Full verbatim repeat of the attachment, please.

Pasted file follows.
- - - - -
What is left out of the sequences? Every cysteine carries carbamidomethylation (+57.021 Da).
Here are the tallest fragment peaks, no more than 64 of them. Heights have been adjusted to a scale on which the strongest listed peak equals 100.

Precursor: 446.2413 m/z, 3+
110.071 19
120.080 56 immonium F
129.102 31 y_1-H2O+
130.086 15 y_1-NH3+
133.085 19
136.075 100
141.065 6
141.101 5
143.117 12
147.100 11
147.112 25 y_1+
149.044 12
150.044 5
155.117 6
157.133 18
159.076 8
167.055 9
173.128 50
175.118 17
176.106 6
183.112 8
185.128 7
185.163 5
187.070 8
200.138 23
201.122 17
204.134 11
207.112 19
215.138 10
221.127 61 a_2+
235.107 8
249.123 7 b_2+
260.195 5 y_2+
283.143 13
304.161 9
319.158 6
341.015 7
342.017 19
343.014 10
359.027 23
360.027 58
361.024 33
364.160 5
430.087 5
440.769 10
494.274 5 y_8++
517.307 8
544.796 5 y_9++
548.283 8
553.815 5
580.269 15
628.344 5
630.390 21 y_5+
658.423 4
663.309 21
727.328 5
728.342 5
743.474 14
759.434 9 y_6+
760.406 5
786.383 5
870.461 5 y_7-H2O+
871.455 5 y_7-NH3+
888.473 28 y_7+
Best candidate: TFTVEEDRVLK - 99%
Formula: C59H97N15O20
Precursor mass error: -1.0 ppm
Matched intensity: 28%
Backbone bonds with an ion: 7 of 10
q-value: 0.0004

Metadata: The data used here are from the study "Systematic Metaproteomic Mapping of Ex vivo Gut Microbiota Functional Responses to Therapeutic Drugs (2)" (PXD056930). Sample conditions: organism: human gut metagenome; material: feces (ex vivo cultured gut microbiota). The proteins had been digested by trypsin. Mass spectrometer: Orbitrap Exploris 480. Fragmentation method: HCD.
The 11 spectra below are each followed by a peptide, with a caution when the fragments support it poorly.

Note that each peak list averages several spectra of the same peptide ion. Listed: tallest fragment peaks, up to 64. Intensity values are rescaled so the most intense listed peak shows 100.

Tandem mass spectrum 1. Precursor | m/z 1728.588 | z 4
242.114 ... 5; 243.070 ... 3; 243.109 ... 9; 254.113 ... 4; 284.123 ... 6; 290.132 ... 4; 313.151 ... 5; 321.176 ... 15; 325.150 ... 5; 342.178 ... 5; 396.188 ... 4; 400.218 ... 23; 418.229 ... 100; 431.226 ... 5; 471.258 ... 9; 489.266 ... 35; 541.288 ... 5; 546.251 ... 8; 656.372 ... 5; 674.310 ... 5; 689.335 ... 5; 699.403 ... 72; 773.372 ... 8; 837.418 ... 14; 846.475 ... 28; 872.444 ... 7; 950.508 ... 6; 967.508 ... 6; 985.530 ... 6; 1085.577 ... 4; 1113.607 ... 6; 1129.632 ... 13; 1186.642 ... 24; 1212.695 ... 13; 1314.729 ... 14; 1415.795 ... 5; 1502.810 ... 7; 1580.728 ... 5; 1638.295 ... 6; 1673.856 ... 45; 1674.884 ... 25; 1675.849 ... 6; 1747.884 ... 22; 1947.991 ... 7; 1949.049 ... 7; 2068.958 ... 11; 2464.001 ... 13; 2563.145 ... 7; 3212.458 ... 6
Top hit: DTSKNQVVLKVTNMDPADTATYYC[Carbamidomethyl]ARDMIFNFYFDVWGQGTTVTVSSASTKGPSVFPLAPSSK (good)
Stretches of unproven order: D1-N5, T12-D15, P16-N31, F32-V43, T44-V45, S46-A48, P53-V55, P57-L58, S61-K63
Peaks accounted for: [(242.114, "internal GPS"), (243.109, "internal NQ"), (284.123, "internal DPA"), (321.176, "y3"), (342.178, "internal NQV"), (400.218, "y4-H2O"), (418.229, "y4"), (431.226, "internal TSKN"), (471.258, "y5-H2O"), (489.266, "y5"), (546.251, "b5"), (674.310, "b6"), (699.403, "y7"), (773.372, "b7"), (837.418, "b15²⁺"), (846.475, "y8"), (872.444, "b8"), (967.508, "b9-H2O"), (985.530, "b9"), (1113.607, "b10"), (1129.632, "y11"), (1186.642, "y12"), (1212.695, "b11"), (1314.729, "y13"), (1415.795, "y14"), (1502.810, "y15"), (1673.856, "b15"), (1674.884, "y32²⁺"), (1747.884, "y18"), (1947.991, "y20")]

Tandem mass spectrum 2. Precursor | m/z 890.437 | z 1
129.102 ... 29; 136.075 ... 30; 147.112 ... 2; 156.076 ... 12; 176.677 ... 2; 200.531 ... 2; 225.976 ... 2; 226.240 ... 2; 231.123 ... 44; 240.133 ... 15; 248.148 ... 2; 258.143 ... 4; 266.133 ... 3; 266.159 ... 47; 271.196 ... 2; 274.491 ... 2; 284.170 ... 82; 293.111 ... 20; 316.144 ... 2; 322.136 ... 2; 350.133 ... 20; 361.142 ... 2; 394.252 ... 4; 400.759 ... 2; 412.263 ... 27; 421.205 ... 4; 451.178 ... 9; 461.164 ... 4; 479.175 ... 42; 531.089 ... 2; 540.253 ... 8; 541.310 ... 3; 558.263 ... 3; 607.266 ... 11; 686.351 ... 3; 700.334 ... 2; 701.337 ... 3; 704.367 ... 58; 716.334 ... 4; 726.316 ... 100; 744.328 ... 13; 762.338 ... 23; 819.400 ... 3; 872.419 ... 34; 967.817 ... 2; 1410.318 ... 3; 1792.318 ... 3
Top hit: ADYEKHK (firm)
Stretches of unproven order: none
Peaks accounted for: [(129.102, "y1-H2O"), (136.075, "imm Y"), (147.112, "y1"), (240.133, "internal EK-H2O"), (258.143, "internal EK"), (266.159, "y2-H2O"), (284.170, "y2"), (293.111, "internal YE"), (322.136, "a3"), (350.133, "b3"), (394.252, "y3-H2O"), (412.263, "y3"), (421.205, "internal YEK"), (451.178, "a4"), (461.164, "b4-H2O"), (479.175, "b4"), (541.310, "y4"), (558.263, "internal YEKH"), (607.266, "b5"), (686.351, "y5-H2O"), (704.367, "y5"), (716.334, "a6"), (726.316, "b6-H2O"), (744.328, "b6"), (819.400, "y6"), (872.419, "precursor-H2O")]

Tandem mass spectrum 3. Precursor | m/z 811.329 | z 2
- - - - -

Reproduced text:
What is left out of the sequences? Every cysteine carries carbamidomethylation (+57.021 Da).
Here are the tallest fragment peaks, no more than 64 of them. Heights have been adjusted to a scale on which the strongest listed peak equals 100.

Precursor: 446.2413 m/z, 3+
110.071 19
120.080 56 immonium F
129.102 31 y_1-H2O+
130.086 15 y_1-NH3+
133.085 19
136.075 100
141.065 6
141.101 5
143.117 12
147.100 11
147.112 25 y_1+
149.044 12
150.044 5
155.117 6
157.133 18
159.076 8
167.055 9
173.128 50
175.118 17
176.106 6
183.112 8
185.128 7
185.163 5
187.070 8
200.138 23
201.122 17
204.134 11
207.112 19
215.138 10
221.127 61 a_2+
235.107 8
249.123 7 b_2+
260.195 5 y_2+
283.143 13
304.161 9
319.158 6
341.015 7
342.017 19
343.014 10
359.027 23
360.027 58
361.024 33
364.160 5
430.087 5
440.769 10
494.274 5 y_8++
517.307 8
544.796 5 y_9++
548.283 8
553.815 5
580.269 15
628.344 5
630.390 21 y_5+
658.423 4
663.309 21
727.328 5
728.342 5
743.474 14
759.434 9 y_6+
760.406 5
786.383 5
870.461 5 y_7-H2O+
871.455 5 y_7-NH3+
888.473 28 y_7+
Best candidate: TFTVEEDRVLK - 99%
Formula: C59H97N15O20
Precursor mass error: -1.0 ppm
Matched intensity: 28%
Backbone bonds with an ion: 7 of 10
q-value: 0.0004

Metadata: The data used here are from the study "Systematic Metaproteomic Mapping of Ex vivo Gut Microbiota Functional Responses to Therapeutic Drugs (2)" (PXD056930). Sample conditions: organism: human gut metagenome; material: feces (ex vivo cultured gut microbiota). The proteins had been digested by trypsin. Mass spectrometer: Orbitrap Exploris 480. Fragmentation method: HCD.
The 11 spectra below are each followed by a peptide, with a caution when the fragments support it poorly.

Note that each peak list averages several spectra of the same peptide ion. Listed: tallest fragment peaks, up to 64. Intensity values are rescaled so the most intense listed peak shows 100.

Tandem mass spectrum 1. Precursor | m/z 1728.588 | z 4
242.114 ... 5; 243.070 ... 3; 243.109 ... 9; 254.113 ... 4; 284.123 ... 6; 290.132 ... 4; 313.151 ... 5; 321.176 ... 15; 325.150 ... 5; 342.178 ... 5; 396.188 ... 4; 400.218 ... 23; 418.229 ... 100; 431.226 ... 5; 471.258 ... 9; 489.266 ... 35; 541.288 ... 5; 546.251 ... 8; 656.372 ... 5; 674.310 ... 5; 689.335 ... 5; 699.403 ... 72; 773.372 ... 8; 837.418 ... 14; 846.475 ... 28; 872.444 ... 7; 950.508 ... 6; 967.508 ... 6; 985.530 ... 6; 1085.577 ... 4; 1113.607 ... 6; 1129.632 ... 13; 1186.642 ... 24; 1212.695 ... 13; 1314.729 ... 14; 1415.795 ... 5; 1502.810 ... 7; 1580.728 ... 5; 1638.295 ... 6; 1673.856 ... 45; 1674.884 ... 25; 1675.849 ... 6; 1747.884 ... 22; 1947.991 ... 7; 1949.049 ... 7; 2068.958 ... 11; 2464.001 ... 13; 2563.145 ... 7; 3212.458 ... 6
Top hit: DTSKNQVVLKVTNMDPADTATYYC[Carbamidomethyl]ARDMIFNFYFDVWGQGTTVTVSSASTKGPSVFPLAPSSK (good)
Stretches of unproven order: D1-N5, T12-D15, P16-N31, F32-V43, T44-V45, S46-A48, P53-V55, P57-L58, S61-K63
Peaks accounted for: [(242.114, "internal GPS"), (243.109, "internal NQ"), (284.123, "internal DPA"), (321.176, "y3"), (342.178, "internal NQV"), (400.218, "y4-H2O"), (418.229, "y4"), (431.226, "internal TSKN"), (471.258, "y5-H2O"), (489.266, "y5"), (546.251, "b5"), (674.310, "b6"), (699.403, "y7"), (773.372, "b7"), (837.418, "b15²⁺"), (846.475, "y8"), (872.444, "b8"), (967.508, "b9-H2O"), (985.530, "b9"), (1113.607, "b10"), (1129.632, "y11"), (1186.642, "y12"), (1212.695, "b11"), (1314.729, "y13"), (1415.795, "y14"), (1502.810, "y15"), (1673.856, "b15"), (1674.884, "y32²⁺"), (1747.884, "y18"), (1947.991, "y20")]

Tandem mass spectrum 2. Precursor | m/z 890.437 | z 1
129.102 ... 29; 136.075 ... 30; 147.112 ... 2; 156.076 ... 12; 176.677 ... 2; 200.531 ... 2; 225.976 ... 2; 226.240 ... 2; 231.123 ... 44; 240.133 ... 15; 248.148 ... 2; 258.143 ... 4; 266.133 ... 3; 266.159 ... 47; 271.196 ... 2; 274.491 ... 2; 284.170 ... 82; 293.111 ... 20; 316.144 ... 2; 322.136 ... 2; 350.133 ... 20; 361.142 ... 2; 394.252 ... 4; 400.759 ... 2; 412.263 ... 27; 421.205 ... 4; 451.178 ... 9; 461.164 ... 4; 479.175 ... 42; 531.089 ... 2; 540.253 ... 8; 541.310 ... 3; 558.263 ... 3; 607.266 ... 11; 686.351 ... 3; 700.334 ... 2; 701.337 ... 3; 704.367 ... 58; 716.334 ... 4; 726.316 ... 100; 744.328 ... 13; 762.338 ... 23; 819.400 ... 3; 872.419 ... 34; 967.817 ... 2; 1410.318 ... 3; 1792.318 ... 3
Top hit: ADYEKHK (firm)
Stretches of unproven order: none
Peaks accounted for: [(129.102, "y1-H2O"), (136.075, "imm Y"), (147.112, "y1"), (240.133, "internal EK-H2O"), (258.143, "internal EK"), (266.159, "y2-H2O"), (284.170, "y2"), (293.111, "internal YE"), (322.136, "a3"), (350.133, "b3"), (394.252, "y3-H2O"), (412.263, "y3"), (421.205, "internal YEK"), (451.178, "a4"), (461.164, "b4-H2O"), (479.175, "b4"), (541.310, "y4"), (558.263, "internal YEKH"), (607.266, "b5"), (686.351, "y5-H2O"), (704.367, "y5"), (716.334, "a6"), (726.316, "b6-H2O"), (744.328, "b6"), (819.400, "y6"), (872.419, "precursor-H2O")]

Tandem mass spectrum 3. Precursor | m/z 811.329 | z 2